On April 5, 2019, FERC accepted PJM Interconnection, L.L.C.’s (“PJM”) proposed revisions to its Open Access Transmission Tariff (“Tariff”) regarding Incremental Capacity Transfer Rights (“ICTRs”).  ICTRs are created whenever customer-funded upgrades increase transmission import capability into a Locational Deliverability Area (“LDA”) in PJM’s system.  Specifically, PJM proposed: (1) to revise the procedures to determine ICTRs; (2) to limit customers to specifying no more than three LDAs in which to determine ICTRs; and (3) to allow customers to request PJM to determine ICTRs, rather than making such determination automatic.  In accepting PJM’s proposal, FERC determined that the requested revisions balanced customer needs with the efficient processing of PJM’s interconnection queue.

Continue Reading FERC Approves PJM Tariff Revisions Regarding Incremental Capacity Transfer Rights

On April 10, 2019, FERC dismissed a complaint (“Complaint”) filed by RTO Insider LLC (“RTO Insider”) concerning the New England Power Pool Participants Committee’s (“NEPOOL”) policies prohibiting press and non-member attendance and reporting on NEPOOL stakeholder meetings.  FERC granted NEPOOL’s Motion to Dismiss, stating that it lacked jurisdiction over the NEPOOL policies because NEPOOL is not a public utility and the policies in question do not directly affect jurisdictional rates. Continue Reading FERC Dismisses Complaint Regarding NEPOOL’s Press Restrictions

On April 3, 2019, the U.S. Court of Appeals for the D.C. Circuit (“D.C. Circuit”) issued an unpublished opinion dismissing challenges to three FERC orders that granted certificates of public convenience and necessity to Transcontinental Gas Pipe Line Company, LLC (“Transco”) for three interstate pipeline projects: the Virginia Southside Expansion Project, the Dalton Expansion Project, and the Atlantic Sunrise Project (see previous reports on challenges to the Atlantic Sunrise Project in the December 12, 2017 edition of the WER and the September 12, 2018 edition of the WER).  The D.C. Circuit found that the North Carolina Utilities Commission (“NCUC”) and the New York State Public Service Commission (“NYSPSC”) lacked standing to challenge FERC’s orders because they did not show a “substantial probability” that gas transported by the Atlantic Sunrise Project would flow to their states, and did not provide any evidence of injury resulting from the Dalton Expansion and Virginia Southside Expansion Projects. Continue Reading D.C. Circuit Dismisses State Challenges to Interstate Natural Gas Pipeline Expansion Projects for Lack of Standing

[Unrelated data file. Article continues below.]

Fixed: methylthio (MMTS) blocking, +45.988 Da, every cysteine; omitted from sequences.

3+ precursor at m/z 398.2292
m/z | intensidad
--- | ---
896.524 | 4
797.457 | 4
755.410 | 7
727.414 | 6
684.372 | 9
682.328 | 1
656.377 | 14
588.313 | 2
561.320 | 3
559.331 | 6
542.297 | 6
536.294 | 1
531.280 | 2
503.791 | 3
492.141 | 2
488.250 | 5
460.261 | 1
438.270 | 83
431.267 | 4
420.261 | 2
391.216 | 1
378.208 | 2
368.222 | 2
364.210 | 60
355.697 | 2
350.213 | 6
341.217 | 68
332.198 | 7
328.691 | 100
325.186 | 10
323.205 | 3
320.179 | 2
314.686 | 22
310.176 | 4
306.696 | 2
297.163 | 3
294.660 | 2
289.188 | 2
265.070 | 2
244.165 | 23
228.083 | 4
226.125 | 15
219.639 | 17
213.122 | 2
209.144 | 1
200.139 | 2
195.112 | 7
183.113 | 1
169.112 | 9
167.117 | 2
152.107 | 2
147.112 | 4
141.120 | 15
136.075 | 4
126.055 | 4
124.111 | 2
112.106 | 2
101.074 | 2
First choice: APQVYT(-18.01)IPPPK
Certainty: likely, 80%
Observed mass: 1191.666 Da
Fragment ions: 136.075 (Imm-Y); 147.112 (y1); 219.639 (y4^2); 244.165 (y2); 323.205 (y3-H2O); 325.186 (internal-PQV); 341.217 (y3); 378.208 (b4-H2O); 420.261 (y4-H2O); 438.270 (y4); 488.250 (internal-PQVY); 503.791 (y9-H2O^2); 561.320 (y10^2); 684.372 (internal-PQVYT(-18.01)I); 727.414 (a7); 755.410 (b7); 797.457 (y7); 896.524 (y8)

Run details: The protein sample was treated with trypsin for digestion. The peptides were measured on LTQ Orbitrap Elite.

On April 10, 2019, President Donald Trump issued two Executive Orders promoting new energy infrastructure by removing regulatory barriers and revising the Presidential permitting process.  Both Executive Orders aim to streamline the regulatory processes for building new energy infrastructure projects. Continue Reading President Trump Issues Executive Orders on Infrastructure

On March 29, 2019, FERC released its 2018 staff report on Critical Infrastructure Protection (“CIP”) reliability audits (“2018 CIP Report”).  The 2018 CIP Report summarizes new and previously-identified “lessons learned” from CIP audits conducted for fiscal years 2016 through 2018.  The audits evaluated whether certain users, owners, and operators of the Bulk Electric System (“BES”) – generally referred to as “registered entities” – had been complying with the FERC-approved CIP Reliability Standards during the relevant fiscal years.  FERC staff found that the audited registered entities met most of the mandatory requirements of the CIP Reliability Standards, but that there were some potential compliance infractions.  In addition, the staff summarized certain other existing practices that could improve BES security, but are not necessarily required by the CIP Reliability Standards and so therefore were only noted as recommendations in the 2018 CIP Report. Continue Reading FERC Releases 2018 CIP Reliability Standards Audit Report

On April 2, 2019, FERC affirmed its decision that the New York Department of Environmental Conversation (“NY DEC”) waived its authority to issue or deny a Clean Water Act (“CWA”) section 401 water quality permit application filed by National Fuel Gas Supply Corporation and Empire Pipeline, Inc. (collectively, “National Fuel”) by failing to act on the application within one year of receipt.  Specifically, FERC held that an agreement between NY DEC and National Fuel to alter the receipt date of the application did not extend the CWA’s statutory one-year deadline for NY DEC to act on the application. Continue Reading FERC Affirms Finding That New York Waived CWA Authority over Pipeline Permit